"This project, in the end, will not be just about jazz. Jazz is a logical element because it has a lot do with the central artists and both cities," says Collins. "I want Detroiters to understand that we have a connection with Torino, Italy. It's the 'Detroit of Europe.' It's a manufacturing city, home to the Italian automaker Fiat. These are people who are experiencing some of the same ups and downs that we have in Detroit."

Torino connection

Home to the 2006 Winter Olympics and the 2008 European Design Center, Torino has experienced an urban renaissance somewhat greater than Detroit.

"In my vision," Cisi says, "jazz music, with its peculiarity of mixed cultural art forms, can be a perfect unifying conveyance -- a sort of bridge between old and new -- always including in itself elements of tradition and innovation, and, possibly better than others art forms, illustrate and describe the story and the transformations through the years."

Between 1950 and 1970, Italians migrated to Torino, located in the north of Italy. While Italy didn't have the international immigration of Detroit, "the mix of social and cultural influences contributed to the creation of new perspectives at all levels in everyday life and in artistic conceptions," Cisi says. "The parallel between Torino and Detroit, with jazz music as a conductor, should reveal interesting and unusual similarity, displaying different or common approaches to the transformation from industrial to 'new' cities."

How Motown sounds

Detroit, says Collins, has the energy and dynamism of a world community, rich in diversity, however polarized. "Detroit is an amazingly unique city in its construction, in its people, in its history; the level of success and failure in this city is quite unique."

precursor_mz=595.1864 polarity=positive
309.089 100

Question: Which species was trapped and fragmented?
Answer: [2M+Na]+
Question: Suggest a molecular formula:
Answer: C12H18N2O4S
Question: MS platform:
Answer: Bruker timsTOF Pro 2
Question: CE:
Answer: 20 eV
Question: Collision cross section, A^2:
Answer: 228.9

Musically, Detroit's Motown soul and jazz traditions "fuel" creative and popular music, "products of the cultures, tensions, leaders, lifestyles, environs, and values unique to the Detroit region," Collins says.

"As jazz music has played an important role in the art culture of both cities, it serves as an optimum foundation for artistic representation and multi-cultural communication," explains Collins.

The Detroit-Torino collaboration represents the challenge and opportunity of diversity: making connections between similar and opposite people.

Why are the connections so important?

"It's what binds us together as human beings. To me, it's the place we're moving to as a global culture," Collins says. "I don't see globalization as an attempt to bring both places to the same place artistically. It's about celebrating the commonalties and the differences."



The Rappone and Cazzani Company is sponsoring the Detroit-Torino Urban Jazz Project at the 28th season of the "Quarna Un Paese Per La Musica" festival, a European tour beginning March 12. The company has offered continued corporate sponsorship following the recording of the projects, Collins says.

The collaboration will continue in Detroit at
April 21 at Wayne State, April 22 at the Music Hall Jazz Cafe, and April 25 at Baker's Keyboard Lounge. An initial performance of the final work will be held at the Max M. Fisher Music Center, tba.

Collins says that proposals have been submitted to the organizers of the Detroit and Torino jazz festivals to perform the work with Cisi, together with the visual component, this year. A CD and DVD are to follow.

A web site is under construction, but check back to www.DetroitTorino.com for updates.




Photos:

Chris Collins, Copyright Dave Krieger

Emanuele Cisi, Copyright Stefano Lanzardo

Chris Collins, Copyright Dave Krieger

Turino, Italy, Copyright Piero Ottaviano

Chris Collins Playing Live, Courtesy Chris Collins


Read more articles by Dennis Archambault.

Dennis Archambault is a Detroit-based freelance writer.